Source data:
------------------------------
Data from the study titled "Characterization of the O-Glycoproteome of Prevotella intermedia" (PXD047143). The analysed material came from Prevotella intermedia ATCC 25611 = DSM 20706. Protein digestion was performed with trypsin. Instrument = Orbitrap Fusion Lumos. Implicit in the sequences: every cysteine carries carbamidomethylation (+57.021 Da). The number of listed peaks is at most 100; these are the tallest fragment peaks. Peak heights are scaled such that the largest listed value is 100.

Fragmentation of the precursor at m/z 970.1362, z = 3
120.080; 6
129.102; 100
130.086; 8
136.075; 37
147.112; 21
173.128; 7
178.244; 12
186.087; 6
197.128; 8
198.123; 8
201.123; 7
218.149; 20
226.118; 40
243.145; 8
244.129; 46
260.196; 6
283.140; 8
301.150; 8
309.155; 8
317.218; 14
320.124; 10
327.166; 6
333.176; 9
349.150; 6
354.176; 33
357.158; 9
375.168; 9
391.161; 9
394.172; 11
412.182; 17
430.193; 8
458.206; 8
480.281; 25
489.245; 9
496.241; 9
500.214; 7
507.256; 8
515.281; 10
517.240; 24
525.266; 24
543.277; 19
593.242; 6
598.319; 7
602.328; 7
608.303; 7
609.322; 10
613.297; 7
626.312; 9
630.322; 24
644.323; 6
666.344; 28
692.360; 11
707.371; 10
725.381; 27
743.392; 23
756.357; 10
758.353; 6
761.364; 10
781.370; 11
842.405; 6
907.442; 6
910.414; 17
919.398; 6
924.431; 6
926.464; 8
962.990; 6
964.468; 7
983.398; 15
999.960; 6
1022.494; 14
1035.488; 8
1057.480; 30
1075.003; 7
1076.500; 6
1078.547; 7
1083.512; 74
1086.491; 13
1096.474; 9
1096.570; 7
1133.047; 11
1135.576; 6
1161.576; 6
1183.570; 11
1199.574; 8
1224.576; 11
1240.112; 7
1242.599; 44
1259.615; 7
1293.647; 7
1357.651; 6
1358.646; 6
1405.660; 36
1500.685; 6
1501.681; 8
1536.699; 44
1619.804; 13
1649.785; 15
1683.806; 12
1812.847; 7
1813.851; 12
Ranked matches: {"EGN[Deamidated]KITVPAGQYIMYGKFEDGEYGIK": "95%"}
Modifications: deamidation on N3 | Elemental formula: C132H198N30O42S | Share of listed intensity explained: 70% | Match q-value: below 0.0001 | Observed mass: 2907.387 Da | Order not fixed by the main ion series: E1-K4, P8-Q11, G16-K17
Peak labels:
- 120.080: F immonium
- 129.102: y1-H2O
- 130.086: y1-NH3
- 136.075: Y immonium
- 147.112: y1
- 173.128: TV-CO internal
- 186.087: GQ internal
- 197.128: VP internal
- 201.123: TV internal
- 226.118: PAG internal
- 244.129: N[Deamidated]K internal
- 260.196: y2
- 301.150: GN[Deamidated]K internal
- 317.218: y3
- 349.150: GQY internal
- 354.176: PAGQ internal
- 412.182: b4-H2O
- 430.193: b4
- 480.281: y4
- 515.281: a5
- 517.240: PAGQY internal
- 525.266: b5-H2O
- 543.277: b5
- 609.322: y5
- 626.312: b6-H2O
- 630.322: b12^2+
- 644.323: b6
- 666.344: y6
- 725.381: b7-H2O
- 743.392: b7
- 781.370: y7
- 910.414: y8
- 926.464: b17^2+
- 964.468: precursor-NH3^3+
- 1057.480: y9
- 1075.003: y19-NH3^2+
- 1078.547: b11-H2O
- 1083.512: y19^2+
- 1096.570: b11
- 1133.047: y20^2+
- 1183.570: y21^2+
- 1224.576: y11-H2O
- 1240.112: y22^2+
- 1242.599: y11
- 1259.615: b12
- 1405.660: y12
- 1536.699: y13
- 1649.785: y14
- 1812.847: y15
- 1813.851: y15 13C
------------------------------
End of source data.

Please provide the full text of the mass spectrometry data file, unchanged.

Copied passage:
Data from the study titled "Characterization of the O-Glycoproteome of Prevotella intermedia" (PXD047143). The analysed material came from Prevotella intermedia ATCC 25611 = DSM 20706. Protein digestion was performed with trypsin. Instrument = Orbitrap Fusion Lumos. Implicit in the sequences: every cysteine carries carbamidomethylation (+57.021 Da). The number of listed peaks is at most 100; these are the tallest fragment peaks. Peak heights are scaled such that the largest listed value is 100.

Fragmentation of the precursor at m/z 970.1362, z = 3
120.080; 6
129.102; 100
130.086; 8
136.075; 37
147.112; 21
173.128; 7
178.244; 12
186.087; 6
197.128; 8
198.123; 8
201.123; 7
218.149; 20
226.118; 40
243.145; 8
244.129; 46
260.196; 6
283.140; 8
301.150; 8
309.155; 8
317.218; 14
320.124; 10
327.166; 6
333.176; 9
349.150; 6
354.176; 33
357.158; 9
375.168; 9
391.161; 9
394.172; 11
412.182; 17
430.193; 8
458.206; 8
480.281; 25
489.245; 9
496.241; 9
500.214; 7
507.256; 8
515.281; 10
517.240; 24
525.266; 24
543.277; 19
593.242; 6
598.319; 7
602.328; 7
608.303; 7
609.322; 10
613.297; 7
626.312; 9
630.322; 24
644.323; 6
666.344; 28
692.360; 11
707.371; 10
725.381; 27
743.392; 23
756.357; 10
758.353; 6
761.364; 10
781.370; 11
842.405; 6
907.442; 6
910.414; 17
919.398; 6
924.431; 6
926.464; 8
962.990; 6
964.468; 7
983.398; 15
999.960; 6
1022.494; 14
1035.488; 8
1057.480; 30
1075.003; 7
1076.500; 6
1078.547; 7
1083.512; 74
1086.491; 13
1096.474; 9
1096.570; 7
1133.047; 11
1135.576; 6
1161.576; 6
1183.570; 11
1199.574; 8
1224.576; 11
1240.112; 7
1242.599; 44
1259.615; 7
1293.647; 7
1357.651; 6
1358.646; 6
1405.660; 36
1500.685; 6
1501.681; 8
1536.699; 44
1619.804; 13
1649.785; 15
1683.806; 12
1812.847; 7
1813.851; 12
Ranked matches: {"EGN[Deamidated]KITVPAGQYIMYGKFEDGEYGIK": "95%"}
Modifications: deamidation on N3 | Elemental formula: C132H198N30O42S | Share of listed intensity explained: 70% | Match q-value: below 0.0001 | Observed mass: 2907.387 Da | Order not fixed by the main ion series: E1-K4, P8-Q11, G16-K17
Peak labels:
- 120.080: F immonium
- 129.102: y1-H2O
- 130.086: y1-NH3
- 136.075: Y immonium
- 147.112: y1
- 173.128: TV-CO internal
- 186.087: GQ internal
- 197.128: VP internal
- 201.123: TV internal
- 226.118: PAG internal
- 244.129: N[Deamidated]K internal
- 260.196: y2
- 301.150: GN[Deamidated]K internal
- 317.218: y3
- 349.150: GQY internal
- 354.176: PAGQ internal
- 412.182: b4-H2O
- 430.193: b4
- 480.281: y4
- 515.281: a5
- 517.240: PAGQY internal
- 525.266: b5-H2O
- 543.277: b5
- 609.322: y5
- 626.312: b6-H2O
- 630.322: b12^2+
- 644.323: b6
- 666.344: y6
- 725.381: b7-H2O
- 743.392: b7
- 781.370: y7
- 910.414: y8
- 926.464: b17^2+
- 964.468: precursor-NH3^3+
- 1057.480: y9
- 1075.003: y19-NH3^2+
- 1078.547: b11-H2O
- 1083.512: y19^2+
- 1096.570: b11
- 1133.047: y20^2+
- 1183.570: y21^2+
- 1224.576: y11-H2O
- 1240.112: y22^2+
- 1242.599: y11
- 1259.615: b12
- 1405.660: y12
- 1536.699: y13
- 1649.785: y14
- 1812.847: y15
- 1813.851: y15 13C